Tuesday, 26 March 2013


            While I spoke yesterday of how great it can be to give your time when you cannot give money there is always need for charitable donations of monetary value.  There is a million worthy causes under the sun and how you spend your charity money should always be in line with your own values. 
            I would however, like to draw your attention to the organization that I have been supporting for number of years.  Kiva is a web-based charity that links entrepreneurs from around the world with people who are willing to help fund their small business.  In the traditional charitable format is that of giving a family a goat so that they can make and sell cheese.  Through Kiva you lend the family the money, which they use to buy a goat.  With the money they make selling cheese they pay you back. 
            Once your loan is fully reimbursed you can either withdraw the sum or you can either withdraw the sum or you can loan it again and help another family.  Loans can be as little as $25 and are administered on the ground by microfinance institutions, which are vetted by the Kiva team.  One of the big questions is how do I know that my money will come back?  Overall Kiva’s repayment rate currently sits at about 99%.  Personally I’ve lent over $20,000 dollars (which is possible because I lend out the money again once it comes back) and to date have only lost $75 (or a repayment rate of almost 99.6%).  In my mind I would rather chance losing $25 on a loan which I will be able to relend then give away $25.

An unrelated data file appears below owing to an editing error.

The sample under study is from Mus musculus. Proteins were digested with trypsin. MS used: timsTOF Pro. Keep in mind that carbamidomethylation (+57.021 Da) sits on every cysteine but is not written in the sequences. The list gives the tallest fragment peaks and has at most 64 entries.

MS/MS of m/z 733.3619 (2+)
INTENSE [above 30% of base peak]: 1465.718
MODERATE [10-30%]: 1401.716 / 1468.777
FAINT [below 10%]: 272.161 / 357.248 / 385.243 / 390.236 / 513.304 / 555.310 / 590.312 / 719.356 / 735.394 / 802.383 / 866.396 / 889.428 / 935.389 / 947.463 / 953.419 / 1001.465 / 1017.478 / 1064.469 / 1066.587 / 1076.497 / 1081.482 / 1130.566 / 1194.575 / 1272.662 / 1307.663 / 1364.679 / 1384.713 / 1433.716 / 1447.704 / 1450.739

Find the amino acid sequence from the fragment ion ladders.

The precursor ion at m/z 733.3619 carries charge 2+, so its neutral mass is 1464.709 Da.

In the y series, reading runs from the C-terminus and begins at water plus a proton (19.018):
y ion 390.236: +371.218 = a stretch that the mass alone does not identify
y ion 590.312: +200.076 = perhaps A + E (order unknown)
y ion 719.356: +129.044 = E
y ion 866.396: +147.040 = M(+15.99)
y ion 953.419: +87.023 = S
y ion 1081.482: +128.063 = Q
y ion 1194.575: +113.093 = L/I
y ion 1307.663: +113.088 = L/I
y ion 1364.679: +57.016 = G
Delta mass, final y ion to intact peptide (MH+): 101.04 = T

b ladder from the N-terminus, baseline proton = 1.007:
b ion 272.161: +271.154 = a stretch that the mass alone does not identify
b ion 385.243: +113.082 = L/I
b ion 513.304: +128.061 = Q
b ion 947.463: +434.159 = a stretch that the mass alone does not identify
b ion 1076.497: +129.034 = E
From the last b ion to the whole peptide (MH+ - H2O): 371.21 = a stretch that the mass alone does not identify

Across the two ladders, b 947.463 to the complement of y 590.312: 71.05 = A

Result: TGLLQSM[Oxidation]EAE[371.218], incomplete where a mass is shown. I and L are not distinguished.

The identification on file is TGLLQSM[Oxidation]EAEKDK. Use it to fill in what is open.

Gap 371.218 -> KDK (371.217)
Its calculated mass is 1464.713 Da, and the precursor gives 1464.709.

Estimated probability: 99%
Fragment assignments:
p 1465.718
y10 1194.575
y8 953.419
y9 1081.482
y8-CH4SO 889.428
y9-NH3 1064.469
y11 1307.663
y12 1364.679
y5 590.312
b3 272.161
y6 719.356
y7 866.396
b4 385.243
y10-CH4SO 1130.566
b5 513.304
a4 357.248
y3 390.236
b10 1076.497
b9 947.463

The entire idea behind microfinance fascinates me.  Instead of giving people a hand out you are giving them a hand up.  The people taking the loans are accountable for what they do with the money lent and use it to build a business, which will improve their standard of living over the long term. 
The one draw back I can see associated with loans is that it is not considered a taxable donation, since you get your money back.  However, donations that are made directly to Kiva in order to support their infrastructure are eligible for tax receipts.  I invite you to take a look at what Kiva has to offer the world, and be a worthwhile venture.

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